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Hillel Halkin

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Hillel Halkin (Hebrew: הלל הלקין; born 1939) is an American-born Israeli translator, biographer, literary critic, and novelist who has lived in Israel since 1970.


Hillel Halkin was born in New York City two months before the outbreak of World War II. He was the son of Abraham S. Halkin, then a professor of Jewish literature, history, and culture at the Jewish Theological Seminary of America,[1] and his wife Shulamit, a daughter of Rabbi Meir Bar-Ilan.[2] In 1970, he made aliyah to Israel and settled in Zikhron Ya'akov. He studied English literature at Columbia University.[3]

Halkin is married to Marcia and is the father of two daughters.[4]

Literary career[edit]

Halkin translates Hebrew and Yiddish literature into English. He has translated Sholem Aleichem's Tevye the Dairyman, and major Hebrew and Israeli novelists, among them Yosef Haim Brenner, S. Y. Agnon, Shulamith Hareven, A. B. Yehoshua, Amos Oz, and Meir Shalev.

Halkin won a National Jewish Book Award in 1978 for his first original book Letters to an American Jewish Friend: A Zionist's Polemic (1977).[5] He expressed why American Jews should immigrate to Israel.[3]

Halkin's second book, Across the Sabbath River (2002), is a work of travel literature in which he goes in search of the truth behind the mystery of the Ten Lost Tribes. He became increasingly interested in the Bnei Menashe—who began to immigrate to Israel from India in the late 20th century—and helped to arrange DNA testing for the group in 2003 in Haifa.[6] Since then, he has written A Strange Death: a novel based on the local history of Zikhron Ya'akov, where he resides. His intellectual biography of Yehuda Halevi won a 2010 National Jewish Book Award.[7][8]

In 2012, Halkin published his first novel, Melisande! What Are Dreams? The critic D. G. Myers described it as a "unique and moving study of marriage, a love letter to conjugal love."[9]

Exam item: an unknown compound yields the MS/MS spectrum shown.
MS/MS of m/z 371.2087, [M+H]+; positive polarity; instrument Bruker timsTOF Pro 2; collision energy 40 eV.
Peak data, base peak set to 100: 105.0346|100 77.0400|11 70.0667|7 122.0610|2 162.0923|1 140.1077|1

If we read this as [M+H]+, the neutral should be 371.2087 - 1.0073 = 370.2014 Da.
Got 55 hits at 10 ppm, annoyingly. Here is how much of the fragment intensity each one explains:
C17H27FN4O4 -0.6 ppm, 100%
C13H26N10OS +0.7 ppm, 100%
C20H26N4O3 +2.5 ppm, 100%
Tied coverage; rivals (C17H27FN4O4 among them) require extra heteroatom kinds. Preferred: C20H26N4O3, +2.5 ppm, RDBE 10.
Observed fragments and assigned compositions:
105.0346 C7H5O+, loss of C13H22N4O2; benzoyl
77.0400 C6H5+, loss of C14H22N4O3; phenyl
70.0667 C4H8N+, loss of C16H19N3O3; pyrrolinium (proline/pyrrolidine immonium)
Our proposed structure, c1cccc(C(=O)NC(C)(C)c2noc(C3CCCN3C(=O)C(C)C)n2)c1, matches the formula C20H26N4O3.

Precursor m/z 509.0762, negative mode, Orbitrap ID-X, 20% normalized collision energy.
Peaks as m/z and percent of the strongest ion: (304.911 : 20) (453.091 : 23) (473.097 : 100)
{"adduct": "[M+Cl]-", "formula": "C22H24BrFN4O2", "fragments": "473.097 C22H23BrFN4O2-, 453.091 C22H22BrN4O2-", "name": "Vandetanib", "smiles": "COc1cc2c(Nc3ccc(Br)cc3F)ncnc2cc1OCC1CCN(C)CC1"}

In 2014, Halkin published a new biography of Vladimir Jabotinsky.

Halkin writes frequently on Israel and Jewish culture and politics. His articles have been published in Commentary, The New Republic, The Jerusalem Post , and other publications. He is a member of the editorial board of the Jewish Review of Books.

Halkin is the author of the Philologos column, originally in The Forward, and later in Mosaic. The American literary critic, Edward Alexander, identified him as the author of the column. Mira Sucharov of Canadian Jewish News claimed that "Philologos" is Halkin's pseudonym.[10][11] Halkin later admitted to being the author.[12]

Published works[edit]


  • Halkin, Hillel (1977). Letters to an American Jewish Friend: A Zionist's Polemic. Philadelphia: Jewish Publication Society. ISBN 978-0-8276-0207-6.
  • Across the Sabbath River: In Search of a Lost Tribe of Israel. New York: Houghton Mifflin Harcourt. 2002. ISBN 978-0-618-02998-3.
  • A Strange Death. New Milford, Connecticut: Toby Press. 2010. ISBN 978-1-59264-280-9.
  • Yehuda Halevi. New York: Nextbook/Schocken Books. 2010. ISBN 978-0-8052-4206-5.
  • Melisande! What Are Dreams?. London: Granta. 2012. ISBN 978-1-84708-499-6.
  • Jabotinsky: a life. Jewish Lives. New Haven, Connecticut: Yale University Press. 2014. ISBN 978-0-30013-662-3.



  1. ^ Hillel Halkin, "Either/Or: A Memoir," Commentary 122 (September 2006): 48–55.
  2. ^ "Meir Bar-Ilan". Archived from the original on 2015-02-03.
  3. ^ a b "Anglo translators [first in a series]: Like being the dance partner of the greatest dancer", Haaretz
  4. ^ "'A Strange Death' by Hillel Halkin", Commentary
  5. ^ "Past Winners of the National Jewish Book Award for the Israel category". Jewish Book Council. Archived from the original on 2020-03-08. Retrieved 2020-02-07.
  6. ^ Caryl Phillips, "The Disappeared Archived 2013-10-07 at the Wayback Machine," The New Republic (September 26, 2002).
  7. ^ Marc Tracy, "Halkin Wins National Jewish Book Award," Tablet, January 11, 2011.
  8. ^ "Past Winners". Jewish Book Council. Retrieved 2020-01-21.
  9. ^ D. G. Myers, "Let My People Go," Commentary 113 (April 2012): 69.
  10. ^ Edward Alexander (9 February 2017). "Reflections on Death, Mourning and the Afterlife in the Jewish Tradition". Algemeiner Journal. Retrieved 13 February 2017.
  11. ^ Sucharov, Mira (24 May 2016). "Making Hatikvah an anthem for all of Israel's citizens". Canadian Jewish News. Retrieved 13 February 2017.
  12. ^ Ivry, Benjamin (31 August 2021). "Why a master of languages decided to reveal his true identity". The Forward. Retrieved 31 August 2021.

External links[edit]